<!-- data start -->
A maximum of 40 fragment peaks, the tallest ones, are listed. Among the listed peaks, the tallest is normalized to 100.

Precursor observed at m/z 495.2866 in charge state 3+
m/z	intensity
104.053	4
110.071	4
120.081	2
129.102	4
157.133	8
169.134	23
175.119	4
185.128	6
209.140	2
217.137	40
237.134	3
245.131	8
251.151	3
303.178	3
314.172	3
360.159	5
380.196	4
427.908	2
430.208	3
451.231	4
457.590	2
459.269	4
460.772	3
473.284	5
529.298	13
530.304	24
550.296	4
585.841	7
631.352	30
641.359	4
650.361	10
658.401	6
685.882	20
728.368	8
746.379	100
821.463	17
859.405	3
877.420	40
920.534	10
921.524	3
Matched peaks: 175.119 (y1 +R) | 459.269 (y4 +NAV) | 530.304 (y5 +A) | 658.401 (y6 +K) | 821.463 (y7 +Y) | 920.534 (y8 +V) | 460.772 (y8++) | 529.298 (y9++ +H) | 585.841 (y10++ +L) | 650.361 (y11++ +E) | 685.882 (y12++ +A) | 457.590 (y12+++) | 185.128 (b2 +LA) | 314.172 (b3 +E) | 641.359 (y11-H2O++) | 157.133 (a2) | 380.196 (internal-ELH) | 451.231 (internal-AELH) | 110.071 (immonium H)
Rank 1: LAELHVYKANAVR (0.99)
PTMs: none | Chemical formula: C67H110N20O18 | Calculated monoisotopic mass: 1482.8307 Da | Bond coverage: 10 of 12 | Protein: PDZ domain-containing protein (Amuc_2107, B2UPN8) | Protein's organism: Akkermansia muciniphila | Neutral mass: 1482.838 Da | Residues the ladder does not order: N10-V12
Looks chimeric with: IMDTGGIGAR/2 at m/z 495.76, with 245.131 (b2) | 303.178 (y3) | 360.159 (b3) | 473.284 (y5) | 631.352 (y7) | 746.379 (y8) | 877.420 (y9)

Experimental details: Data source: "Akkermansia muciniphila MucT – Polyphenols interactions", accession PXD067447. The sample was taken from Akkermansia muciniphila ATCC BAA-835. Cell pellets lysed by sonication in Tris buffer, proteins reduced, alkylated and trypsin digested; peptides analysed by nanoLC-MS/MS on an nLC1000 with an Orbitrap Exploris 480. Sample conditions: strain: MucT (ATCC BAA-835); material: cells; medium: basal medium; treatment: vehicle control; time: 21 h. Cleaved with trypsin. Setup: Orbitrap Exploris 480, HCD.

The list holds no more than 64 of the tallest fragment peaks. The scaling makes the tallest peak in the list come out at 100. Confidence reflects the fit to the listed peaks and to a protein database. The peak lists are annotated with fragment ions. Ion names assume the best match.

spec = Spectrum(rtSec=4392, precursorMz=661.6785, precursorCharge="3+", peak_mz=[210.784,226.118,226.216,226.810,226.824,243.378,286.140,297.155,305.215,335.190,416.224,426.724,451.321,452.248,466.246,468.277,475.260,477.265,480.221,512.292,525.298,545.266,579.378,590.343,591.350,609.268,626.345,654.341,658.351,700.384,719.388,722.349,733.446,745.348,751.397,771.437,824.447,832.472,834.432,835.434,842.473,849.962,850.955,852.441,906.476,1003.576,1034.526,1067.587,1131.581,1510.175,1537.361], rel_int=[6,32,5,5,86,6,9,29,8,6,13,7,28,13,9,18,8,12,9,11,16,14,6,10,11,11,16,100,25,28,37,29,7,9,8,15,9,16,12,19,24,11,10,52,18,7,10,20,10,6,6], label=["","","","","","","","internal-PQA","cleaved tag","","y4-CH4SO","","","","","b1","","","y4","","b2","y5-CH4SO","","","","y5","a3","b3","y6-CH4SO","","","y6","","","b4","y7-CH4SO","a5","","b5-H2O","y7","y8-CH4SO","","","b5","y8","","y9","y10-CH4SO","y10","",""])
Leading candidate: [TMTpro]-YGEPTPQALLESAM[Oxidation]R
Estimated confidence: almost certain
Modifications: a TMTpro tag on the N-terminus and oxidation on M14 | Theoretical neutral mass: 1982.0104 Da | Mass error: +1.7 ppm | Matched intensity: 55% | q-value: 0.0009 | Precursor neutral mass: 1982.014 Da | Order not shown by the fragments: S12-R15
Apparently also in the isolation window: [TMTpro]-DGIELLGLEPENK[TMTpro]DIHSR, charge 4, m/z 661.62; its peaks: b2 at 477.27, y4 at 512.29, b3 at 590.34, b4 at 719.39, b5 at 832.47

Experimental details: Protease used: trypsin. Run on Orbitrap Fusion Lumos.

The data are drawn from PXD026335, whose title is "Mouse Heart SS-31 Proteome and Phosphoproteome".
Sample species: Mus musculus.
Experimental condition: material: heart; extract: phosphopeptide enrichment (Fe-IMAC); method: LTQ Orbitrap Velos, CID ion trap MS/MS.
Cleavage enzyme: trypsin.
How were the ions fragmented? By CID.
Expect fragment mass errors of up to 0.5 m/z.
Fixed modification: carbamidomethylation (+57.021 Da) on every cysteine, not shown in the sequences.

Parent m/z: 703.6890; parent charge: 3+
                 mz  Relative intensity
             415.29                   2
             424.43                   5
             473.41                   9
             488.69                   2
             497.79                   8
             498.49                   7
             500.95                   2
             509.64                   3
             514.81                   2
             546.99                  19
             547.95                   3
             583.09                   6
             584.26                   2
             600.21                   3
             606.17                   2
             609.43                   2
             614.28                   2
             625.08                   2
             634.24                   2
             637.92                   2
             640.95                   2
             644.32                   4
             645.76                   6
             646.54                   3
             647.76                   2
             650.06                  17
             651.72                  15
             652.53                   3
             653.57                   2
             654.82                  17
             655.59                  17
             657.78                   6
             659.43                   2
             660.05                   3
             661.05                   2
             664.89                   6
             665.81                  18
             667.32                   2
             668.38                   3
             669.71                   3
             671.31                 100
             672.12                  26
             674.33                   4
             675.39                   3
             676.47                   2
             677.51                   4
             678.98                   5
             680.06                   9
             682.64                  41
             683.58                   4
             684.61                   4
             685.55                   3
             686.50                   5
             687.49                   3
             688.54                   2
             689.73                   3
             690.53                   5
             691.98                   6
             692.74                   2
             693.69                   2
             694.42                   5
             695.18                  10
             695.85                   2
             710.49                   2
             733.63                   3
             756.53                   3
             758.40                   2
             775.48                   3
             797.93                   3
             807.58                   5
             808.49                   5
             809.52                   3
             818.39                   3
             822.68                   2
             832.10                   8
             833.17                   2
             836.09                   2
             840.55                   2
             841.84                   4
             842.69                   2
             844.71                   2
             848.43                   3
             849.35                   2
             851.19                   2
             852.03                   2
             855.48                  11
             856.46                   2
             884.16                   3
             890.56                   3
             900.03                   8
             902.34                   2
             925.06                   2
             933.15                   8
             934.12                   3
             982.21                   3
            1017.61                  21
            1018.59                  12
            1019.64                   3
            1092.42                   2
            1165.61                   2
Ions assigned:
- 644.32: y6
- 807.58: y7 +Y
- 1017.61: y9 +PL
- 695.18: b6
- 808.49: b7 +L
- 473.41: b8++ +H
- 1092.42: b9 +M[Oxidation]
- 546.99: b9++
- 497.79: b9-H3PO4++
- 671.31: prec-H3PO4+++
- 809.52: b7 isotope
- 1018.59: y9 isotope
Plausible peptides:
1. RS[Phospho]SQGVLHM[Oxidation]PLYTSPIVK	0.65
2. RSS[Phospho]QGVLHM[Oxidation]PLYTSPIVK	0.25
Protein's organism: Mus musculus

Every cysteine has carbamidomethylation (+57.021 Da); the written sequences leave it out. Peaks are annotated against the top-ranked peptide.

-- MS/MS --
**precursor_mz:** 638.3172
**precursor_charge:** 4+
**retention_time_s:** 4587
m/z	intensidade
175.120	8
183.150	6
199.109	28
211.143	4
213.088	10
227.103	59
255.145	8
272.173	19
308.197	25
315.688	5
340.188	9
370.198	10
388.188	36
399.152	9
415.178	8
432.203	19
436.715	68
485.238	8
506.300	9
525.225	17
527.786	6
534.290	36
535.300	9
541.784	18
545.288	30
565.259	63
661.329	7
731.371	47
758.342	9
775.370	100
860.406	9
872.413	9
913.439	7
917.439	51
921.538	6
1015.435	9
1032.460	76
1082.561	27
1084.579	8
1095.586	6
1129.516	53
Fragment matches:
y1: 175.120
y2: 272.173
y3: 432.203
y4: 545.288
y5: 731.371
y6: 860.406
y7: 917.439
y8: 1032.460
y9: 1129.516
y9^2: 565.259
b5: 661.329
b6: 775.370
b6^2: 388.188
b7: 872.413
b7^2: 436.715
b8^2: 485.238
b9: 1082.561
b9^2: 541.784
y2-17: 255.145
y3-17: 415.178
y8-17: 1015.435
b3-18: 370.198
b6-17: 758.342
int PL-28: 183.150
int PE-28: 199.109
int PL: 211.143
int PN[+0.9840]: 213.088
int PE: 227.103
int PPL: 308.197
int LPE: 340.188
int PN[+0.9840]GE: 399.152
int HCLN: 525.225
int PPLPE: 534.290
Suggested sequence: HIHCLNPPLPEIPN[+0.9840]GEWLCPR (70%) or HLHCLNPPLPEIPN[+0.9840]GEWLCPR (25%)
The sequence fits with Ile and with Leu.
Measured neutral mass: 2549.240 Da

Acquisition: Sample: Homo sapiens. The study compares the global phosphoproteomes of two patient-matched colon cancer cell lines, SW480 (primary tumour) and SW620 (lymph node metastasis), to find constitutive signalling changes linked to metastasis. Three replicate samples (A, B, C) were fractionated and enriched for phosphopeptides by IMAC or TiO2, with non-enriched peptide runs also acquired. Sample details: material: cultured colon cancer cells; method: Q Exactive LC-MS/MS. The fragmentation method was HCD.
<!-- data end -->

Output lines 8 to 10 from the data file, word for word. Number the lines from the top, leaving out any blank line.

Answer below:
157.133	8
169.134	23
175.119	4